There has never been any point having a licence with a lower standard than the ICAO minima; in essence that is the standard set by examiners for all the sub-ICAO licences, the rest is just bureauracy and a high element of stupidity which just grows and grows.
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Old 17th Nov 2019, 12:56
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My use of the word "pioneer" is grammatically correct and I did credit AOPA for its part. The NPPL was never to be of benefit to the PPL, only a fool would not have seen that.. There wasn't an instructor in the land who saw it reducing the hours required for a private pilot licence (the average in the UK and across the world being between 50-60 hours) and therefore to be cheaper. Experience and time has proved this. To repeat, it was simply for the CAA to get itself "off a hook" and to placate.

It did of course retain the accessibility for other sport pilots with credits, previously held with the UK ICAO licence, and for those others with certain medical issues although I don't believe they ever foresaw how widely this would be exploited . The anti US JAA was primarily concerned with commercial operations in Europe and never really resolved the PPL. Whopity, I remember well an in depth conversation with you at the old Yorkshire Aeroplane Club, around that time, when you told me that the JAA, under pressure of time they continuously shrugged off private pilot unresolved issues. They, so you said, decided to simply to leave things as they were, unresolved, and they would deal with issues as they arose at a later date. The fact that this could only lead to the private pilots cost and confusion seemed to matter little. 29 years later things still are not resolved and we are left with a patchwork of confusion. The purpose of all this being safety is long forgotten and waved away being too inconvenient..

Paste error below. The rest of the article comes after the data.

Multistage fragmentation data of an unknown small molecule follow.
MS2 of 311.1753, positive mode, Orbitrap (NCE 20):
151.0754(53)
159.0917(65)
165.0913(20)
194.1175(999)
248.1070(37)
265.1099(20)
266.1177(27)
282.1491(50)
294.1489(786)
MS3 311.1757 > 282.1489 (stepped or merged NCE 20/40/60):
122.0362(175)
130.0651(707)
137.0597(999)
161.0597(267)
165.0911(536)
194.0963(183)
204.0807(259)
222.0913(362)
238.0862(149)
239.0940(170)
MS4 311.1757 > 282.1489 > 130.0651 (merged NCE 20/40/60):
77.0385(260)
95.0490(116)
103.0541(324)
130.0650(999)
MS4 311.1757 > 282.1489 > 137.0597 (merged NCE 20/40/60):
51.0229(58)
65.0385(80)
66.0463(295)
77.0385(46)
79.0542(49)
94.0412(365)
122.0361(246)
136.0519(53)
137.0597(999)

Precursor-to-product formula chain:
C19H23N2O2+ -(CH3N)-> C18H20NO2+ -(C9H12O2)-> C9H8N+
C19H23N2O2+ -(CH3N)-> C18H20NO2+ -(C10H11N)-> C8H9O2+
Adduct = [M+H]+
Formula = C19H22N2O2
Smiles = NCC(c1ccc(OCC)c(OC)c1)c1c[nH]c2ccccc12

I'm pleased that otherwise you agree with me.

Last edited by Fl1ingfrog; 17th Nov 2019 at 14:54.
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Old 17th Nov 2019, 15:50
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Originally Posted by Fl1ingfrog View Post
BEagle's post above is a pathetic attempt to provide an acceptable logic where there is none.
Please explain why you consider my post to be 'pathetic'...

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Old 17th Nov 2019, 18:28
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BEagle, there is no one with more knowledge than you on all this legislation muddle. There is certainly no one who has worked harder than you on our behalf and mostly from your own pocket.

I cannot believe that there is a single DTO who would require an NPPL holder to do a pre-course and pointless assessment flight. As with all flying it takes as long as it takes. It would also be wrong in my view to make such an assessment from a single flight and then to reduce the pilots credits. If I was an NPPL forced to do this I would walk away and go somewhere else. Should the pilot have not flown for a number of years of course it may take longer than normal. But, this needs to be seen over a number of hours. Most I know demonstrate common sense and complete the silly form at the end of training but prior to the test. As to the pilot the tortoise and the hare comes to mind.

In my opinion you should not make excuses for the discredited bureaucratic mess we are in, you are better than that.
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Old 17th Nov 2019, 22:32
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I still don't understand quite what your point might be... I'm only telling you what the law requires; whether or not I personally agree with it is nihil ad rem.

The requirement for DTO assessment is laid down in the 'hard law' of FCL.110.A (c):
The amount of credit shall be decided by the DTO or ATO where the pilot undergoes the training course, on the basis of a pre-entry flight test […]
The CAA has no powers to waive this requirement. End of.